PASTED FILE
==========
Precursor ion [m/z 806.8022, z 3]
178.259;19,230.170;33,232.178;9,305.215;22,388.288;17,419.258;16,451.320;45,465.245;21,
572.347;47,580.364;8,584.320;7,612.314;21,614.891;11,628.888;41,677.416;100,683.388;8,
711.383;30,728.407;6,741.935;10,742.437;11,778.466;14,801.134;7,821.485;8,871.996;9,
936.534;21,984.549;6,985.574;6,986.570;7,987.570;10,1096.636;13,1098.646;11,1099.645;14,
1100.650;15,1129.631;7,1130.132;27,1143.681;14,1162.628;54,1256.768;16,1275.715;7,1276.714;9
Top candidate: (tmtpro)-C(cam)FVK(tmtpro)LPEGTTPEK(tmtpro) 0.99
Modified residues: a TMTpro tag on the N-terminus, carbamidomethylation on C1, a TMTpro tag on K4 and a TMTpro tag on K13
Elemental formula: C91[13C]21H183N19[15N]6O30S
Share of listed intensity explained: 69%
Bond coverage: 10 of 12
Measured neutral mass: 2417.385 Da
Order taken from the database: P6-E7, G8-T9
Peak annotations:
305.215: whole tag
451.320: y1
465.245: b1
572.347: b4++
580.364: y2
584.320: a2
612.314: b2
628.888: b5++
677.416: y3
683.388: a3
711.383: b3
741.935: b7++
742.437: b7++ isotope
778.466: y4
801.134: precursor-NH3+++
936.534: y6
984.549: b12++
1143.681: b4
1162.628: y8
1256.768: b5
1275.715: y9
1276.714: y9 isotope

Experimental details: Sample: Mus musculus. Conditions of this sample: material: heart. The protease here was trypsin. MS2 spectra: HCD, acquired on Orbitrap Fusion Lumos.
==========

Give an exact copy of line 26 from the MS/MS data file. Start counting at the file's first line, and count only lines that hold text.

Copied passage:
741.935: b7++